A maiden victory for Gemma Dryburgh makes her the fourth Scot to claim an LPGA Tour title
After three rounds at the Toto Japan Classic, the trio of players atop the leaderboard at Seta Golf Course in Shiga had more to play for than merely a title. Momoko Ueda led by one, and as a member of the JLPGA in Japan, she would have the opportunity to accept full LPGA Tour status with a win. The same was true for Miyu Yamashita, who was two shots behind Ueda. For Gemma Dryburgh, who started the final round a shot back of Ueda, a victory would jump her far enough up the LPGA’s season-long points rankings to earn a spot in the 2022 season finale, the CME Group Tour Championship, which has one of the biggest purses in women’s golf.
As Ueda and Yamashita struggled, Dryburgh separated herself from the field. With a final-round 65, the 29-year-old Scot finished the tournament at 20-under 268, a career-best 72-hole score. She finished four shots ahead of second-place Kana Nagai.
“I was in Korea last week with friends and I said to them ‘I mention you in my speech’ as a joke. But it’s overwhelming to be honest,” Dryburgh said of claiming her first career LPGA title. “This has been a dream of mine for a long time. A lot of hard work has gone into this, so it means so much.”
With a 20-foot putt on the fourth hole, Dryburgh made her first final-round birdie, then added a second on No. 7 after her approach left her with a three-footer. When Ueda made a bogey on the ninth hole, Dryburgh had the lead, but then truly started to separate herself on the 11th hole. That’s where Ueda made a double bogey to Dryburgh’s birdie after the Scot hit a 4-hybrid to four feet.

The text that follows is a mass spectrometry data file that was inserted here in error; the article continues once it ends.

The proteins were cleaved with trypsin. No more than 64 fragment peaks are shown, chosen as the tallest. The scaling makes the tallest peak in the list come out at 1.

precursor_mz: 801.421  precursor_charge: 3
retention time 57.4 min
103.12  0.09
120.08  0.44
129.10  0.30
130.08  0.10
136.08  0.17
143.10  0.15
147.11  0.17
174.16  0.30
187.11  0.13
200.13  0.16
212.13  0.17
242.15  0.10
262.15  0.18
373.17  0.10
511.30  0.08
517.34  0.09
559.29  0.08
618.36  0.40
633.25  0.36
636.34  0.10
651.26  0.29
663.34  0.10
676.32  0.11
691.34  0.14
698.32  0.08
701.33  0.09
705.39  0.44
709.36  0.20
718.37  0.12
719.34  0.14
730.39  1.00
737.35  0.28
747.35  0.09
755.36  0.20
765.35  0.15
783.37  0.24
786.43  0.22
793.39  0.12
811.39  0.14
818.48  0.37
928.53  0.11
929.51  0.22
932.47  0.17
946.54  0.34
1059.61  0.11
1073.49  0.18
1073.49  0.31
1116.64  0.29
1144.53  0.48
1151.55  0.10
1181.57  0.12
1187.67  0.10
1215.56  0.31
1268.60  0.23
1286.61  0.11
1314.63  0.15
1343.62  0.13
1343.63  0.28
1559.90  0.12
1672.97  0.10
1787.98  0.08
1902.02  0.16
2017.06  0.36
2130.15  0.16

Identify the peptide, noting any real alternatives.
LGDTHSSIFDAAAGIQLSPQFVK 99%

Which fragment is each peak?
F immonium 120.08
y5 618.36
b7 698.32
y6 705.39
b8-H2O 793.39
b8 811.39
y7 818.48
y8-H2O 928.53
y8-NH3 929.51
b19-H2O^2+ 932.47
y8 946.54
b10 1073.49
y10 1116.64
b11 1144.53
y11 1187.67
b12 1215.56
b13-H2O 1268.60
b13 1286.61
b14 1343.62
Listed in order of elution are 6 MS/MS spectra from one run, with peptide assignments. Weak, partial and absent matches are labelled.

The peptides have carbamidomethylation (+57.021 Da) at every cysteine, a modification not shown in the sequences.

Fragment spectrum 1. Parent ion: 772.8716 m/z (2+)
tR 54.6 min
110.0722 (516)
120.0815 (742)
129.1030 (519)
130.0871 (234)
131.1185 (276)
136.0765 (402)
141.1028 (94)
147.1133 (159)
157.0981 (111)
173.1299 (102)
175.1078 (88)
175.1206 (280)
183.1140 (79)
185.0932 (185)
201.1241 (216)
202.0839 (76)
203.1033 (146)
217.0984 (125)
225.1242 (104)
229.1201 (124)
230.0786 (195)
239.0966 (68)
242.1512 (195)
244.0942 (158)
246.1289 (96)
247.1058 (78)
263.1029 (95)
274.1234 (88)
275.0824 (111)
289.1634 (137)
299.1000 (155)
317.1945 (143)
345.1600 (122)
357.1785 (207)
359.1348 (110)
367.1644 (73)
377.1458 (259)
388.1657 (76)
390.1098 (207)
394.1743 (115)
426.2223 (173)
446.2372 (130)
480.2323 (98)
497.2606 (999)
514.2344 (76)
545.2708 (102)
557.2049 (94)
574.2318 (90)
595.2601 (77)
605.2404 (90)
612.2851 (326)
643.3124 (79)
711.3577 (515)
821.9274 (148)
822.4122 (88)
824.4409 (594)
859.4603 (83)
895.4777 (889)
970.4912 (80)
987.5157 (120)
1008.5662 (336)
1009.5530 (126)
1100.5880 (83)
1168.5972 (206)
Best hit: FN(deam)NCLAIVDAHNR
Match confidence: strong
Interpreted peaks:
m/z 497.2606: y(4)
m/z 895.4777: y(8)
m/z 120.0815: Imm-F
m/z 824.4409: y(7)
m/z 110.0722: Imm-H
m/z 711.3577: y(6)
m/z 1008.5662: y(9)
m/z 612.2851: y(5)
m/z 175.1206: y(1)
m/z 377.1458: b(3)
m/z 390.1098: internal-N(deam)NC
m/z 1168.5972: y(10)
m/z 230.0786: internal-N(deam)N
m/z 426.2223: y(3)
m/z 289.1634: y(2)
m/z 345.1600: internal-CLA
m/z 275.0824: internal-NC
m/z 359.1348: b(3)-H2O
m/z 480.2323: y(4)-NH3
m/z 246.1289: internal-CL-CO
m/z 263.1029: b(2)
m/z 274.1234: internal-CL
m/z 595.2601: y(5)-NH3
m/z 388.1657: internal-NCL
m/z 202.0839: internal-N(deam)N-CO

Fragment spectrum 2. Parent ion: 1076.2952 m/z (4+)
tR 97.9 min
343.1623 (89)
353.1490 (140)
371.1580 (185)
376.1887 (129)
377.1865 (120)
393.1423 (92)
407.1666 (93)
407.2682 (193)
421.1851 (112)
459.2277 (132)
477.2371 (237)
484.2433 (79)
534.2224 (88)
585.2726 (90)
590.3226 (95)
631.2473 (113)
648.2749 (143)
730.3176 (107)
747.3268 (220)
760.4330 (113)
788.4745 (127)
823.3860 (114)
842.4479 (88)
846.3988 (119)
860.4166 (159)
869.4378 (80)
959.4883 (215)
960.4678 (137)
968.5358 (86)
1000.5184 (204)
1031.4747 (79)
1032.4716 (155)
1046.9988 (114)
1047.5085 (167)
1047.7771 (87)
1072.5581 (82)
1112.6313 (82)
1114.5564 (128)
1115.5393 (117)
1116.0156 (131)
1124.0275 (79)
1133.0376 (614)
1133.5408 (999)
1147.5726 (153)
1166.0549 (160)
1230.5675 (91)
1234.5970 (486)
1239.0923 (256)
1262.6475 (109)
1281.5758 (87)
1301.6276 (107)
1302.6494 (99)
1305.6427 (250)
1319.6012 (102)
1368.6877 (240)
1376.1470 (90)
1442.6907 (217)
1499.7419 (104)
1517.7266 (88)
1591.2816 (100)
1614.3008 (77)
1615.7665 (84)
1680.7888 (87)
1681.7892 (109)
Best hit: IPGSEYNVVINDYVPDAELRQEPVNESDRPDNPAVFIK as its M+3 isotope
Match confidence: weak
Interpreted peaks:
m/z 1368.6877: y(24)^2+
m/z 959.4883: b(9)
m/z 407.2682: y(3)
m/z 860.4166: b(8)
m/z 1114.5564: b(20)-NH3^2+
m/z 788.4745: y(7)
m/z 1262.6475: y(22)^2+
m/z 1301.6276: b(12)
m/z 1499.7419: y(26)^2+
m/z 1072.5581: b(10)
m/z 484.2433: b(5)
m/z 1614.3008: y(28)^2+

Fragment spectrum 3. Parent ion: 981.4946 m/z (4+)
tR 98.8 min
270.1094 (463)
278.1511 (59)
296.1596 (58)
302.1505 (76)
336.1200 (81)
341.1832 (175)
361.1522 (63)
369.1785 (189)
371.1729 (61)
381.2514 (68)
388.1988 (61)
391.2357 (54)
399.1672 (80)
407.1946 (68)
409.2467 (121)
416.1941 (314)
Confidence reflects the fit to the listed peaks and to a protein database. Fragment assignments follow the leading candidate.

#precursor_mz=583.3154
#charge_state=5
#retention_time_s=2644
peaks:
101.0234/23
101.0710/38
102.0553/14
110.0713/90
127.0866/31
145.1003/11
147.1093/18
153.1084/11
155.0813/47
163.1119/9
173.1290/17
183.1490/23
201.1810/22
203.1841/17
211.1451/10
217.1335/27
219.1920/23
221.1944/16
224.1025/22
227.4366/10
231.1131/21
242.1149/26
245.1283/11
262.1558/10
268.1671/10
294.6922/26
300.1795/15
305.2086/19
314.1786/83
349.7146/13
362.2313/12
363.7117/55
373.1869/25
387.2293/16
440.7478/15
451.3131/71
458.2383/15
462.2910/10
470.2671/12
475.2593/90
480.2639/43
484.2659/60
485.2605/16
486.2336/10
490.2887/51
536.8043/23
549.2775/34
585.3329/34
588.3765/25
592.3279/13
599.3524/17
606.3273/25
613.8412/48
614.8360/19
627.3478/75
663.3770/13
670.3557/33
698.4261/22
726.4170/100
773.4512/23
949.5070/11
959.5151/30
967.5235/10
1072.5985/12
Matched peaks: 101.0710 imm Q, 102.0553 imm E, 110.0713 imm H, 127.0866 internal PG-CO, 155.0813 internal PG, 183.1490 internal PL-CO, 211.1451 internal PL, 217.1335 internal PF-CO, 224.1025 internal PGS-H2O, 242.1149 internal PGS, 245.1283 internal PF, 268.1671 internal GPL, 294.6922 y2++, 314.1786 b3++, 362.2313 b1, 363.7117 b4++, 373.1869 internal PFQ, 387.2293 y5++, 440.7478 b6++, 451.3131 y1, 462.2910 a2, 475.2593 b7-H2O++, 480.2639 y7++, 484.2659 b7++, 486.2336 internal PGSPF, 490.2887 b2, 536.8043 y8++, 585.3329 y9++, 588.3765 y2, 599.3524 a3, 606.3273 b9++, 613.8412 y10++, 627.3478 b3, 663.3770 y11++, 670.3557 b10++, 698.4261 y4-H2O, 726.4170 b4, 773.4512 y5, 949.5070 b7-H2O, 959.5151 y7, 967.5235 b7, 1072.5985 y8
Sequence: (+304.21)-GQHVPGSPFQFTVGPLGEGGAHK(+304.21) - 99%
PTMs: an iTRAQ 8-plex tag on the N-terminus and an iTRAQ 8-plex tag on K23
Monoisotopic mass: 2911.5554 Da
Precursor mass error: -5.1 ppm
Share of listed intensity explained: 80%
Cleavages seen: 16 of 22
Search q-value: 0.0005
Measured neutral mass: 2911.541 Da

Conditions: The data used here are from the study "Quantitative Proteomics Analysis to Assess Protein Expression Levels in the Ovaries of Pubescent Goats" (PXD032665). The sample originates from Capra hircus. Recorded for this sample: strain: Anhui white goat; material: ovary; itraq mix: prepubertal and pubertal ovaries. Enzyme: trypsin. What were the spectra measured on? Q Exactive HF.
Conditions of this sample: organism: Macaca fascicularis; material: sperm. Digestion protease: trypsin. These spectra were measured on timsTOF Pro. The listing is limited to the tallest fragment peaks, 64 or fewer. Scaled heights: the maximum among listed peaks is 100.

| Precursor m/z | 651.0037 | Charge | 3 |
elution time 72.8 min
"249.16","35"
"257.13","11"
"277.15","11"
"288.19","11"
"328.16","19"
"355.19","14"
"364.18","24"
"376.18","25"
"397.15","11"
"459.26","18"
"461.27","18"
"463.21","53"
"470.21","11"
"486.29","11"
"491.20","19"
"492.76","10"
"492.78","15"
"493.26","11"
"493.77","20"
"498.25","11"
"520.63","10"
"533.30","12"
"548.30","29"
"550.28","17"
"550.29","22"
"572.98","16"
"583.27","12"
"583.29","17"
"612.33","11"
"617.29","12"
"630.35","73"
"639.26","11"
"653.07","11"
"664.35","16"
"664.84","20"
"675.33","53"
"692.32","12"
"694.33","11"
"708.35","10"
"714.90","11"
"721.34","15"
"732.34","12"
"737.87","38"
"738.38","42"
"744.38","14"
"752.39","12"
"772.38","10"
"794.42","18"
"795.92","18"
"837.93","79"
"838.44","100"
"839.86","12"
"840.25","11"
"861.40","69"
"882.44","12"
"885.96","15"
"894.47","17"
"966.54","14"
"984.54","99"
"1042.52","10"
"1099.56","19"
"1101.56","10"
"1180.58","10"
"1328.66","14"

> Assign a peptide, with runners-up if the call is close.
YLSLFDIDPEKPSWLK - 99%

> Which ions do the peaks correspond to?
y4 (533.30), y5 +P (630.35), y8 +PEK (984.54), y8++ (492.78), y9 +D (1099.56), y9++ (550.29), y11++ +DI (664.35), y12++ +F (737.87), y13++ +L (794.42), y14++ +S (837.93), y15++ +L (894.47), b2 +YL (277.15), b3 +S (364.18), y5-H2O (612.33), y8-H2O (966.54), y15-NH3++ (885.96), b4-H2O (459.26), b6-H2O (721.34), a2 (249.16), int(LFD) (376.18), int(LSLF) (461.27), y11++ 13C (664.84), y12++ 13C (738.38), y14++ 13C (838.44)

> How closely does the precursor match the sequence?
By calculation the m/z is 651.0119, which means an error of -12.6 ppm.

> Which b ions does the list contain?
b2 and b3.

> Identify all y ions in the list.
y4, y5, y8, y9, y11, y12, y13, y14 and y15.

She closed things out in style with four birdies over her final six holes to cap a bogey-free finish.
Dryburgh joined the LPGA in 2018 after playing college golf at Tulane, where she won twice. Entering the Toto Japan Classic, she was ranked 199th in the world. More importantly, she was 78th on the CME points list with the top 60 players after next week’s Pelican Women’s Championship qualifying for the CME Group Tour Championship. After the win, and the 500 CME points that go with it (she also earned $300,000), she’s up to No. 41. The no-cut event in Naples, Fla., has the fifth-largest purse on the LPGA Tour ($7 million). This will be the first time Dryburgh has qualified for the event.
The win is also significant to Dryburgh’s home country: she’s just the fourth Scot to win on the LPGA Tour and the first to do so since 2011 when Catriona Matthew won the Lorena Ochoa Invitational.
Despite never having won on the LPGA before—and only earning $434,975 in her career previously—and this being her first time playing the Toto Japan Classic, Dryburgh was unexpectedly comfortable in the moment.
“I was surprisingly calm,” Dryburgh said after the win. “When I dreamt of this moment, I thought I’d be super, super nervous. I was nervous, I’m not going to lie. But I was incredibly calm to honest. Kind of focused on my breathing and that really got me through.”